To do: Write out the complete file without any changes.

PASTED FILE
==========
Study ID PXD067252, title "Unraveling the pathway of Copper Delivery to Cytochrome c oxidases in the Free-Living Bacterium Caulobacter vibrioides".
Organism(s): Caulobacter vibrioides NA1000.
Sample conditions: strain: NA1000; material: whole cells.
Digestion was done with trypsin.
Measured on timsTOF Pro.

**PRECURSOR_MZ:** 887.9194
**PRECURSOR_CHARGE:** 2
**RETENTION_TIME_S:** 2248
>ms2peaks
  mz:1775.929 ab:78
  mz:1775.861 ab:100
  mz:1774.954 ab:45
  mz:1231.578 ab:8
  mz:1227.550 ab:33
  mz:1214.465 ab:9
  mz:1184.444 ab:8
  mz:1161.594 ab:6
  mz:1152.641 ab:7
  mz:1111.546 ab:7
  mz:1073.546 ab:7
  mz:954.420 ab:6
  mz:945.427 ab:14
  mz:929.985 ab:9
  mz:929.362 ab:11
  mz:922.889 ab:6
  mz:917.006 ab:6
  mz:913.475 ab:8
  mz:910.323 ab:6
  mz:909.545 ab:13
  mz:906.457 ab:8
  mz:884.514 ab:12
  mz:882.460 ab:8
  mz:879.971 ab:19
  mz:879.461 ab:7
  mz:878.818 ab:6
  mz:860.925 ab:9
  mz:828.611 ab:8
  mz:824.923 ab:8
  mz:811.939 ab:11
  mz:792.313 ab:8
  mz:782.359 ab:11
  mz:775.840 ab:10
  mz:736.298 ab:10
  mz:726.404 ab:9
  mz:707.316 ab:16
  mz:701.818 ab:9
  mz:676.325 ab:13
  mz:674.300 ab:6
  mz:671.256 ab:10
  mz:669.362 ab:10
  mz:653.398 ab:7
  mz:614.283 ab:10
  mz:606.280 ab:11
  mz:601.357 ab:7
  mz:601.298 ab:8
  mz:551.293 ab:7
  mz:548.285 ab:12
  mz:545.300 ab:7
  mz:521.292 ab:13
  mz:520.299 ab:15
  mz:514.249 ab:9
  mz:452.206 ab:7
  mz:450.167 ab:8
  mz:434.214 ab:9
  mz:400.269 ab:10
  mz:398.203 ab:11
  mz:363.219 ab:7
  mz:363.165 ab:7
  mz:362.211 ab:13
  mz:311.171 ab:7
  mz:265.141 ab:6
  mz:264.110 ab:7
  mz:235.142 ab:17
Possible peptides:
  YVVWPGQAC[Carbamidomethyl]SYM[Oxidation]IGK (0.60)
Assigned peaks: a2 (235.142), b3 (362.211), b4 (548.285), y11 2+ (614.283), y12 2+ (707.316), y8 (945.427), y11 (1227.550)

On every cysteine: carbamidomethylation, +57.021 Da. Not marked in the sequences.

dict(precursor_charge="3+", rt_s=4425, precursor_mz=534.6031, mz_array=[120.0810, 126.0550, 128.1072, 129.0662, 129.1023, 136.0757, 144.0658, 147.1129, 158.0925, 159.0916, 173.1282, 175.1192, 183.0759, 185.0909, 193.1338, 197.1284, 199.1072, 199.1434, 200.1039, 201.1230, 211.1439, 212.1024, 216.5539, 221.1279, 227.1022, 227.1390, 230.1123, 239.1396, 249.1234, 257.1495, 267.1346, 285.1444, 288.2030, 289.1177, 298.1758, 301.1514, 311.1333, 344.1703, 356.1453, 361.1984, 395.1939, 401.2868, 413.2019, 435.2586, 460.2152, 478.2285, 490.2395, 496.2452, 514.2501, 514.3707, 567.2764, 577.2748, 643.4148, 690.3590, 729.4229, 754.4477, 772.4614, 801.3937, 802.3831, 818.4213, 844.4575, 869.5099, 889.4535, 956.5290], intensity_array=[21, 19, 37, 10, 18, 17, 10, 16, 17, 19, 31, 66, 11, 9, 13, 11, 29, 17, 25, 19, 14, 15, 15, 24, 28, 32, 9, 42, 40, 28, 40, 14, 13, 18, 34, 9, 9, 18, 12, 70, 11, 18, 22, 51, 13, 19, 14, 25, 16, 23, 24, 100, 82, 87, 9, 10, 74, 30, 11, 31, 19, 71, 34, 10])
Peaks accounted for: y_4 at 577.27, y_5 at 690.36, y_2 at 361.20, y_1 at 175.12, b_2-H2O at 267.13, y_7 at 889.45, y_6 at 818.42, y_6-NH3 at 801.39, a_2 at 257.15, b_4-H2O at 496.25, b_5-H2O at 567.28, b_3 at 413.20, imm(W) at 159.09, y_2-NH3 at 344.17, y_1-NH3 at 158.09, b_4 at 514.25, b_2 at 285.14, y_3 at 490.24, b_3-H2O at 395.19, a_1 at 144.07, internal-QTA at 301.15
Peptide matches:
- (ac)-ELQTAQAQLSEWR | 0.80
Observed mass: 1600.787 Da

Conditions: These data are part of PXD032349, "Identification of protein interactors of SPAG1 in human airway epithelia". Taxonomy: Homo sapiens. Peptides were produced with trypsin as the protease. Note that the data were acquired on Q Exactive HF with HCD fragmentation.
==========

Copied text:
Study ID PXD067252, title "Unraveling the pathway of Copper Delivery to Cytochrome c oxidases in the Free-Living Bacterium Caulobacter vibrioides".
Organism(s): Caulobacter vibrioides NA1000.
Sample conditions: strain: NA1000; material: whole cells.
Digestion was done with trypsin.
Measured on timsTOF Pro.

**PRECURSOR_MZ:** 887.9194
**PRECURSOR_CHARGE:** 2
**RETENTION_TIME_S:** 2248
>ms2peaks
  mz:1775.929 ab:78
  mz:1775.861 ab:100
  mz:1774.954 ab:45
  mz:1231.578 ab:8
  mz:1227.550 ab:33
  mz:1214.465 ab:9
  mz:1184.444 ab:8
  mz:1161.594 ab:6
  mz:1152.641 ab:7
  mz:1111.546 ab:7
  mz:1073.546 ab:7
  mz:954.420 ab:6
  mz:945.427 ab:14
  mz:929.985 ab:9
  mz:929.362 ab:11
  mz:922.889 ab:6
  mz:917.006 ab:6
  mz:913.475 ab:8
  mz:910.323 ab:6
  mz:909.545 ab:13
  mz:906.457 ab:8
  mz:884.514 ab:12
  mz:882.460 ab:8
  mz:879.971 ab:19
  mz:879.461 ab:7
  mz:878.818 ab:6
  mz:860.925 ab:9
  mz:828.611 ab:8
  mz:824.923 ab:8
  mz:811.939 ab:11
  mz:792.313 ab:8
  mz:782.359 ab:11
  mz:775.840 ab:10
  mz:736.298 ab:10
  mz:726.404 ab:9
  mz:707.316 ab:16
  mz:701.818 ab:9
  mz:676.325 ab:13
  mz:674.300 ab:6
  mz:671.256 ab:10
  mz:669.362 ab:10
  mz:653.398 ab:7
  mz:614.283 ab:10
  mz:606.280 ab:11
  mz:601.357 ab:7
  mz:601.298 ab:8
  mz:551.293 ab:7
  mz:548.285 ab:12
  mz:545.300 ab:7
  mz:521.292 ab:13
  mz:520.299 ab:15
  mz:514.249 ab:9
  mz:452.206 ab:7
  mz:450.167 ab:8
  mz:434.214 ab:9
  mz:400.269 ab:10
  mz:398.203 ab:11
  mz:363.219 ab:7
  mz:363.165 ab:7
  mz:362.211 ab:13
  mz:311.171 ab:7
  mz:265.141 ab:6
  mz:264.110 ab:7
  mz:235.142 ab:17
Possible peptides:
  YVVWPGQAC[Carbamidomethyl]SYM[Oxidation]IGK (0.60)
Assigned peaks: a2 (235.142), b3 (362.211), b4 (548.285), y11 2+ (614.283), y12 2+ (707.316), y8 (945.427), y11 (1227.550)

On every cysteine: carbamidomethylation, +57.021 Da. Not marked in the sequences.

dict(precursor_charge="3+", rt_s=4425, precursor_mz=534.6031, mz_array=[120.0810, 126.0550, 128.1072, 129.0662, 129.1023, 136.0757, 144.0658, 147.1129, 158.0925, 159.0916, 173.1282, 175.1192, 183.0759, 185.0909, 193.1338, 197.1284, 199.1072, 199.1434, 200.1039, 201.1230, 211.1439, 212.1024, 216.5539, 221.1279, 227.1022, 227.1390, 230.1123, 239.1396, 249.1234, 257.1495, 267.1346, 285.1444, 288.2030, 289.1177, 298.1758, 301.1514, 311.1333, 344.1703, 356.1453, 361.1984, 395.1939, 401.2868, 413.2019, 435.2586, 460.2152, 478.2285, 490.2395, 496.2452, 514.2501, 514.3707, 567.2764, 577.2748, 643.4148, 690.3590, 729.4229, 754.4477, 772.4614, 801.3937, 802.3831, 818.4213, 844.4575, 869.5099, 889.4535, 956.5290], intensity_array=[21, 19, 37, 10, 18, 17, 10, 16, 17, 19, 31, 66, 11, 9, 13, 11, 29, 17, 25, 19, 14, 15, 15, 24, 28, 32, 9, 42, 40, 28, 40, 14, 13, 18, 34, 9, 9, 18, 12, 70, 11, 18, 22, 51, 13, 19, 14, 25, 16, 23, 24, 100, 82, 87, 9, 10, 74, 30, 11, 31, 19, 71, 34, 10])
Peaks accounted for: y_4 at 577.27, y_5 at 690.36, y_2 at 361.20, y_1 at 175.12, b_2-H2O at 267.13, y_7 at 889.45, y_6 at 818.42, y_6-NH3 at 801.39, a_2 at 257.15, b_4-H2O at 496.25, b_5-H2O at 567.28, b_3 at 413.20, imm(W) at 159.09, y_2-NH3 at 344.17, y_1-NH3 at 158.09, b_4 at 514.25, b_2 at 285.14, y_3 at 490.24, b_3-H2O at 395.19, a_1 at 144.07, internal-QTA at 301.15
Peptide matches:
- (ac)-ELQTAQAQLSEWR | 0.80
Observed mass: 1600.787 Da

Conditions: These data are part of PXD032349, "Identification of protein interactors of SPAG1 in human airway epithelia". Taxonomy: Homo sapiens. Peptides were produced with trypsin as the protease. Note that the data were acquired on Q Exactive HF with HCD fragmentation.